I met Christy Zuzelo, a mom of two in Needham, Mass., somewhere on the interweb. I'm in awe of her rapid ascent as a runner--from a half marathon in June of last year to the Boston Marathon this April. All the while with a smile on her face, as well as encouraging, helpful advice for other women struggling to lose weight. Sample Christy's infectious charm on Twitter and at her blog.
I had a very odd dream the other night. I dreamt I could sing. And not the auto-tune-now-I-can-sing kind of singing, but the belt out-loud-this-is-my-real-voice Nina Simone or Adele kind of singing. I woke up completely puzzled. Like I often do with puzzling thoughts, I overanalyzed every small thing my subconscious needed to process.
Do I have a new, amazing gift of song? (I sang a few bars. Um, nope, still need the auto-tuner.) Did I fall asleep during “Glee”? What gives? Must be symbolic or something. Or, could it have anything to do with the super-sweet feeling of my recent half-marathon PR? Okay, it might be a stretch…but I do tend to sing when I run. (Did I really just admit that?) You know, to get the breathing right.
In my dream, I was singing, doing something I never thought possible and with complete joy. Kind of like running. Hmmm.
The thing is, running didn’t always bring me joy. In fact, I nearly hated it. Hate is a strong word. Loathed, despised, or detest would be better.
I tried running several times to lose weight starting as early as high school, even joining the cross-country team. I thought it would be fun, especially knowing there were no tryouts and I wasn’t going to not get picked like with basketball. But unfortunately, it wasn’t fun. The girls, having run all summer, were extremely competitive, skinny, and fast, and I was not. As a slightly overweight teenager and one that took things so darn personally, comments made by coaches about my weight, my funny form, and the fact I was pretty much in last place every race, turned me off to running. I eventually quit the team. Over the next 20 years, each attempt at running led to quiting, often before I even set foot out the door.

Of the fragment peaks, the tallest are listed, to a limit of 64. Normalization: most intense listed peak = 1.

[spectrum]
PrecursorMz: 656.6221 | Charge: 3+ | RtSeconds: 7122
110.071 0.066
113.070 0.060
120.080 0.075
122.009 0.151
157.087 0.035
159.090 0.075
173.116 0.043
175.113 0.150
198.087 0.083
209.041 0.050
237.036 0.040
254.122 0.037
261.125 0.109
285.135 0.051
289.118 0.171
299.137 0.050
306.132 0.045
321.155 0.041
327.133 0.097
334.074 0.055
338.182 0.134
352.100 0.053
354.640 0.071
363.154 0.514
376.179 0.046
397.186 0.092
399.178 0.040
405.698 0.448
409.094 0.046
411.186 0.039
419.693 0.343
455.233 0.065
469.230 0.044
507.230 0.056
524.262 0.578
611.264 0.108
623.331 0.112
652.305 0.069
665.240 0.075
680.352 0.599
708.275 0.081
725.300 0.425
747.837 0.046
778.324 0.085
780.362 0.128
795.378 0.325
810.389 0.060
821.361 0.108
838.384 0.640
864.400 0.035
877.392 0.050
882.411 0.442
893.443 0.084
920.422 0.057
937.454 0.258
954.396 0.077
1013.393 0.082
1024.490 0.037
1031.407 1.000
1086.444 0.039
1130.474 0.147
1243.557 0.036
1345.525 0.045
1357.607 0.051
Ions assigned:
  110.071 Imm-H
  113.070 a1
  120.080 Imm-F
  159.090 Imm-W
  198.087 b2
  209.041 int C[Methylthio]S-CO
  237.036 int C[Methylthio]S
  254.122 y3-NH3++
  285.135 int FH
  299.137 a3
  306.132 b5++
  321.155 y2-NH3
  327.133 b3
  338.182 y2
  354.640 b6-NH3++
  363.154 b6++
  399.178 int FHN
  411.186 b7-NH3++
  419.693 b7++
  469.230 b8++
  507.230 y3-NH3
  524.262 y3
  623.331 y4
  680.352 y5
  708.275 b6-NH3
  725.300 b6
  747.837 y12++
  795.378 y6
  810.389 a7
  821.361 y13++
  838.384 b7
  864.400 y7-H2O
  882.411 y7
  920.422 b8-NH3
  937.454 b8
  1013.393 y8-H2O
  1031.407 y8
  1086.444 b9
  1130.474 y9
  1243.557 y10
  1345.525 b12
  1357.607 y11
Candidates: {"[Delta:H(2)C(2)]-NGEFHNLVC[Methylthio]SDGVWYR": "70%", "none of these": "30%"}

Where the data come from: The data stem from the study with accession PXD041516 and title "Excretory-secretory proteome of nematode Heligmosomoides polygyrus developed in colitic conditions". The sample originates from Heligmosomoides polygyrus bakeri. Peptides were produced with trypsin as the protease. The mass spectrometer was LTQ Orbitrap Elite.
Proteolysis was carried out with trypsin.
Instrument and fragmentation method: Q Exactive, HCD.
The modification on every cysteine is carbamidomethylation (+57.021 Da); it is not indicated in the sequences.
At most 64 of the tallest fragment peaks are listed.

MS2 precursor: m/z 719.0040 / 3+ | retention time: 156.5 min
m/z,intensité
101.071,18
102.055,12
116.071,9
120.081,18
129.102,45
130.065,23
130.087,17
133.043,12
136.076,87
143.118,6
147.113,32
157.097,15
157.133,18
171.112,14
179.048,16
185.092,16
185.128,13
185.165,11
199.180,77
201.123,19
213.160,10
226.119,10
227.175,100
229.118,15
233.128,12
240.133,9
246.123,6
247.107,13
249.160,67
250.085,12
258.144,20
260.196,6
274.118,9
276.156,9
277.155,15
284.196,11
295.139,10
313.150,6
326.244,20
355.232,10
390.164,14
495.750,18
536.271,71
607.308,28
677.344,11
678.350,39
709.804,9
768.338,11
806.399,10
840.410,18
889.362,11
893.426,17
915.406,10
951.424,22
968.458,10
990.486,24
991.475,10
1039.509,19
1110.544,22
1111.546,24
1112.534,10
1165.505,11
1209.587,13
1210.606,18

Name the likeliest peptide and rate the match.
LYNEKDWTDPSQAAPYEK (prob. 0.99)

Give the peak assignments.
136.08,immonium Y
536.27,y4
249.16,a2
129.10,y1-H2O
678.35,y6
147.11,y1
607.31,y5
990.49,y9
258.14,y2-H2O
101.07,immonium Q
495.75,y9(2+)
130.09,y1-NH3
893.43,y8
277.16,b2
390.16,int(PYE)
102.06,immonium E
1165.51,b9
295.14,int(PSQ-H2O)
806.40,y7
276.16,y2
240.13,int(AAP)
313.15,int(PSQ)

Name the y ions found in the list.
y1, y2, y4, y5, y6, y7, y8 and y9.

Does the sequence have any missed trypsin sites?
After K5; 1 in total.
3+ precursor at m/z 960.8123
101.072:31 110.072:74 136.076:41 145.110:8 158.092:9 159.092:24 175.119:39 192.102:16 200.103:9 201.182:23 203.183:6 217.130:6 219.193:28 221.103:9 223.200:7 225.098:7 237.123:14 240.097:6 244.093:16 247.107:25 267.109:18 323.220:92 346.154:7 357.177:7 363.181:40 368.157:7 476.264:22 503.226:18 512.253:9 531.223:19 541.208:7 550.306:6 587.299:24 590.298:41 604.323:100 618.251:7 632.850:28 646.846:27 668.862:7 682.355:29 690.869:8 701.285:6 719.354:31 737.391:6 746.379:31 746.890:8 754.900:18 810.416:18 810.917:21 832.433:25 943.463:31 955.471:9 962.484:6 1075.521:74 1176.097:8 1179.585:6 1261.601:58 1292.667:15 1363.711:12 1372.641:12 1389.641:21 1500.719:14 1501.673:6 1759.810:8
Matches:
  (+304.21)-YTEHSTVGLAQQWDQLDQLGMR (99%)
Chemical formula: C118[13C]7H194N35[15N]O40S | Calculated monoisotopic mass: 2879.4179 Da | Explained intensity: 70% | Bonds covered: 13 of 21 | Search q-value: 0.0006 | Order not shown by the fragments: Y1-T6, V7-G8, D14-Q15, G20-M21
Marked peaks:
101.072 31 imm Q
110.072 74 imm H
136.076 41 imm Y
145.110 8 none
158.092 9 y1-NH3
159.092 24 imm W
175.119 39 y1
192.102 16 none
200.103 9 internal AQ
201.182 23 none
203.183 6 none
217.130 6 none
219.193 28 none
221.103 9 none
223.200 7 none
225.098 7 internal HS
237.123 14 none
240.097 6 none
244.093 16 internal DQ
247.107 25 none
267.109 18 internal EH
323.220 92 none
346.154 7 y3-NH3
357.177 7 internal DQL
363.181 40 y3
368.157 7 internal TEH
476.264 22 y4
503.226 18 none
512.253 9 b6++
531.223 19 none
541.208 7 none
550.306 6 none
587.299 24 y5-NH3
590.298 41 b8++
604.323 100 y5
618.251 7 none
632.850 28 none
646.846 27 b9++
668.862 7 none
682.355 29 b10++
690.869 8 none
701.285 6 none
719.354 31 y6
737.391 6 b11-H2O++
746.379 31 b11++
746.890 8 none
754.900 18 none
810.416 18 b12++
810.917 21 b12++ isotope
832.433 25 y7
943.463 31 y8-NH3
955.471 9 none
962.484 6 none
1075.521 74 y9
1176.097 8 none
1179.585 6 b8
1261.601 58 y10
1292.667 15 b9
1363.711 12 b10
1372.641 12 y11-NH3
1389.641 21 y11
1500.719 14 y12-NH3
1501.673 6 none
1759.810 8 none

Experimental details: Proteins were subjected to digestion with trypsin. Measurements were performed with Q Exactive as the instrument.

Since today I am the type of person that continually works on living in the present moment, going back and reliving the past seems like an object lesson in futility. And I certainly don’t want to go back and relive high school. (Yikes!) But yet, sometimes in order to be present, in the moment, and to move past the past, we do need a little healing salve. Or a dream to remind us just how far we’ve come.
Today I am a runner. After coaching myself last year through Couch-to-5K-to-half-marathon-to-full-marathon, I can safely say, I will not quit. Not this time.
My motivations to run change on a regular basis (talk about living in the present moment!). Some days I run for the grass-fed cheeseburger; some days it is to meditate; some days it is to sing along to music no one but me wants to hear; some days it is to breathe; some days it is to train for something I never thought I could do; some days it is to help my friends train for something they never thought they could do; some days it is because it is just so darn beautiful out not to; and some days I run for the resentment from the past to pour off like sweat and acceptance to enter like GU.
Today, right now, I am going out for a run. Today, I run because of the joy it brings.